What Has Happened To The Share Since The IPO?

Facebook (ticker: FB) was launched with an IPO price of $38 on May 8, 2012. What this means is that stock brokers were able to offer the stock to their customers at that price and trading of the stock started on May 8. If you were not able to get a deal with a broker because their allocation had already sold out, you were able to start buying the stock on the NASDAQ market.

In the first 24 hours the stock reached a peak of $45, but things quickly turned negative. Within a month the stock was trading at $26, a 32% decline from the IPO price, and by the date of this writing the stock is trading at about $19, a 50% decline.

At a $38 IPO price the company was valued at a whopping $100 billion, the largest IPO in history. This raises the question as to where such a large valuation came from and how it was justified. At the end of the day, a company is worth its assets and earnings, so a $100 billion valuation would warrant some pretty spectacular numbers.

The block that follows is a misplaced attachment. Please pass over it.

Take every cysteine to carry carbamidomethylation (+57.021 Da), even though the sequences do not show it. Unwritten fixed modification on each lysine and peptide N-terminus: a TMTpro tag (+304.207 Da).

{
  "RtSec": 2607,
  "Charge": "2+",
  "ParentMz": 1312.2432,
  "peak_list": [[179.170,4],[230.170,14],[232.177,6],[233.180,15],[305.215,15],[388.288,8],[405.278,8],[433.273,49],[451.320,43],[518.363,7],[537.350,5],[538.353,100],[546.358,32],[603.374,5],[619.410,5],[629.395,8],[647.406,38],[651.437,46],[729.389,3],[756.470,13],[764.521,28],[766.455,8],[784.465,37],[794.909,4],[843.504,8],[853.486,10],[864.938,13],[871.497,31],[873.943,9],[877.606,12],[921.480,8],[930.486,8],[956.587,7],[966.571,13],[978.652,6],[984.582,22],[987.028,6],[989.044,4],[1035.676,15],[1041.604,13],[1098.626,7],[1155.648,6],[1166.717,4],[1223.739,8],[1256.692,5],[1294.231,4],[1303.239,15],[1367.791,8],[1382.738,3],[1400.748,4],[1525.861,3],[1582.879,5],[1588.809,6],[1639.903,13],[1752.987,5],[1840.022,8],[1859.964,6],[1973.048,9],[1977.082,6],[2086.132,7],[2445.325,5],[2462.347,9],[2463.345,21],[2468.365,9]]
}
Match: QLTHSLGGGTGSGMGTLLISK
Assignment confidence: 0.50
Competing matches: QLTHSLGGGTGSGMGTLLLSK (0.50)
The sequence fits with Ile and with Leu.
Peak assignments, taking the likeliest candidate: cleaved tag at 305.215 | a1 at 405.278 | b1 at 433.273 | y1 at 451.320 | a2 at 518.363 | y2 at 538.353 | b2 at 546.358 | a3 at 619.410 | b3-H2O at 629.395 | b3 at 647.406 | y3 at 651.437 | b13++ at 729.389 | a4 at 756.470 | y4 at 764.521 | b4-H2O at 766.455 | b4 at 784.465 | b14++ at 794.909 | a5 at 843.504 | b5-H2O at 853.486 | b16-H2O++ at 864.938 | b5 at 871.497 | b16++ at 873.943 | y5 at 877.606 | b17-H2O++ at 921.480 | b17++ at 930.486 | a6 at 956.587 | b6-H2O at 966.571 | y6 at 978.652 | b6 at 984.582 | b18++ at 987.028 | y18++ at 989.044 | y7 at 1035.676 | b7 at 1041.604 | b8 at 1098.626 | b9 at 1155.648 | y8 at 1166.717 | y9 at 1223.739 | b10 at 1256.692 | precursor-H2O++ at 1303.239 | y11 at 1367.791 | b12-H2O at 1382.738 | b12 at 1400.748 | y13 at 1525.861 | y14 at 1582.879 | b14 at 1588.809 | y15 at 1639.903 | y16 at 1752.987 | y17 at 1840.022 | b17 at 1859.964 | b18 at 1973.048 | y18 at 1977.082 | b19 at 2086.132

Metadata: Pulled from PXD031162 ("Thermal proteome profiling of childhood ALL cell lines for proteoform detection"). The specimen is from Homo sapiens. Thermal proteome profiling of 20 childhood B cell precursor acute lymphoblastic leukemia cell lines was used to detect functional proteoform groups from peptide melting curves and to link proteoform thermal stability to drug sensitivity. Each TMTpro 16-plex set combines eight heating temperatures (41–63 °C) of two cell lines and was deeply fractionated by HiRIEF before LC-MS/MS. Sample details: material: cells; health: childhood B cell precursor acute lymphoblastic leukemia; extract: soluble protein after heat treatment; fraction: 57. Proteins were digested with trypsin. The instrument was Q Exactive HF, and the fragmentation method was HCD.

What Were The Original Valuations?

For the full fiscal year 2011, Facebook reported earnings of $1 billion on revenue of $3.7 billion. Certainly not a bad achievement for a company only a couple of years old, but does this warrant the huge valuation? Essentially, at the IPO price the company was being valued at one hundred times earnings. To put that in perspective Apple, a technology company with a long track record, is currently trading at about 15 times earnings. The overall S&P 500 index carries an average price earnings ratio of also 15.

To me such a valuation simply doesn't make sense. For Facebook to get to a price earnings ratio of 15 at a valuation of $100 billion, net earnings would have to rise to $6.5 billion or in other words a six fold increase. Obviously some people involved in the IPO believed that such an achievement would be possible, as did the thousands of people that subscribed to the IPO. Question is how realistic was this?

 

Too Much Hype?